It was the same story over and over at a public hearing this past Friday, presided over by Secretary of Health and Human Services JudyAnn Bigby.
Speaker after speaker urged Bigby and her panel of EOHHS assistant secretaries and commissioners at the Agganis Arena at Boston University not to cut the budgets of their programs. The hearing room was packed with some 300 people, many of them disabled, and many of them program providers.
Some of those testifying, such as Hang Lee of Multi-Cultural Independent Living Center of Boston and Paul Spooner of the Metro West Center for Independent Living, even urged increased funding for their centers — an additional $1.1 million in each case.
A panel of advocates with the Association of Developmental Disabilities Providers simply asked for the budget cuts to stop. “We ask you to remind the governor (who placed $350 million in the state’s rainy day fund earlier this fall) that it’s still raining,” said Gary Blumenthal, president of the organization. Ten thousand families are without support services from the Department of Developmental Services, among the other results of years of budget cutting, he said.
But it doesn’t seem Bigby will be able to do much to push back against the cuts, much less give Lee and Spooner additional funding, if the governor’s budget people decide to take aim once again, as they’ve done all along, at critical DDS programs. Despite an uptick in state revenues that have brought those revenues back to the levels of Fiscal Year 2008, prior to the nation’s economic meltdown, Bigby stated in a notice sent out prior to Friday’s hearing that:
FY 13 will be challenging and require cuts and reductions and the need for the Administration to make difficult decisions.
Sounds like Administration and Finance Secretary Jay Gonzalez may have already told Bigby to prepare for the worst.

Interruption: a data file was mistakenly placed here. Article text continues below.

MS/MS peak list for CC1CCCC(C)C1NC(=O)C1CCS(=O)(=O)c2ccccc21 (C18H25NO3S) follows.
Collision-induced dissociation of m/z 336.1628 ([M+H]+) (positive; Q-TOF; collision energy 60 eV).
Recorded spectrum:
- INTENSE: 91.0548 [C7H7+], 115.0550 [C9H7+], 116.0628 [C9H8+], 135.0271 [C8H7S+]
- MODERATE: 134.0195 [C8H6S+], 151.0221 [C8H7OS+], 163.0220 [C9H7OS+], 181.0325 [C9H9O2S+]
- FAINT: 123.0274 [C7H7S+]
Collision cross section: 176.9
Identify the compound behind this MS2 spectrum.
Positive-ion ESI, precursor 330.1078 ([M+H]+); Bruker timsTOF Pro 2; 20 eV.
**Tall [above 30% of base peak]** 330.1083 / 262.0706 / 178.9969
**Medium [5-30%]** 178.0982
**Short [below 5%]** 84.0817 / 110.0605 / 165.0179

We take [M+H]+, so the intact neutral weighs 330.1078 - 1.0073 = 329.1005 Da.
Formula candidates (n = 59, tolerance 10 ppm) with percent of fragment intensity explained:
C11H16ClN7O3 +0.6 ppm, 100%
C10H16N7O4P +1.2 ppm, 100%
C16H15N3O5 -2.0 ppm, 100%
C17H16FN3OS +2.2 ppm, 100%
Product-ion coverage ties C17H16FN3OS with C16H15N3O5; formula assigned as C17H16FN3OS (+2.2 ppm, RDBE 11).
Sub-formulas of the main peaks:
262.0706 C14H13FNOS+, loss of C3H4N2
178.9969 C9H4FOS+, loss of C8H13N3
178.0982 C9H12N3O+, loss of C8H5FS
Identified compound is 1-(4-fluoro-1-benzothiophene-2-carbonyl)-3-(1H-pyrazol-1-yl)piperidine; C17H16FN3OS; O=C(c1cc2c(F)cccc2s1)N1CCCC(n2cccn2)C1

Yet, despite the continuing bad budget news, most of those at the portion of Friday’s hearing devoted to DDS issues still apparently retain the faith that the administration’s plan to close four state developmental centers will somehow rescue them. Several speakers praised Bigby for her efforts to phase down the Fernald, Monson, Templeton, and Glavin centers, apparently hoping that the budgetary “savings” in doing so will be directed to their programs.
Since FY 09, the administration has cut the developmental center line item in the state buget by more than $45 million. But, as I reminded the audience (including Secretary Bigby) when I got my three minutes to speak, we’ve seen no evidence thus far that the community line items have benefited from the cuts in the developmental center account.
Since FY 09, cuts in the community-based accounts include reductions to adult family supports (26.9 percent cut), community transportation (17.6 percent), community day and work (3.8 percent), and Turning 22 (35 percent). As the ADDP has pointed out, direct care workers in the DDS community system haven’t gotten a raise in their relatively meager pay and benefits in four years.
Meanwhile, the list of people waiting for community-based residential care in the state has only grown longer as the administration has transferred residents of the developmental centers to community placements. “Where is the promised expansion of the community system” that was supposed to happen as a result of the developmental center closures? I asked Bigby in my testimony.
Later, I spoke to an EOHHS fiscal executive at the hearing and got no answer to my question from him either.
One of the few at the hearing who understands the extent of the negative impact the developmental center phase-downs have had so far is Stu Dickson, a DDS service coordinator and an organizer with the SEIU Local 509 state employee union. Dickson urged Bigby to restore $5 million to the DDS administrative account, which funds the service coordinators, who arrange for and monitor services for community-based clients.
Dickson later said that despite the ongoing closures of the four developmental centers, DDS has not assigned any additional service coordinators to the community system. The department has repeatedly laid off the coordinators, whose caseloads have grown to nearly unmanageable levels.
Our question to Secretary Bigby and to the opponents of the developmental centers remains: What has the administration done so far, and what will it ever do, to benefit the community system through the developmental center closures?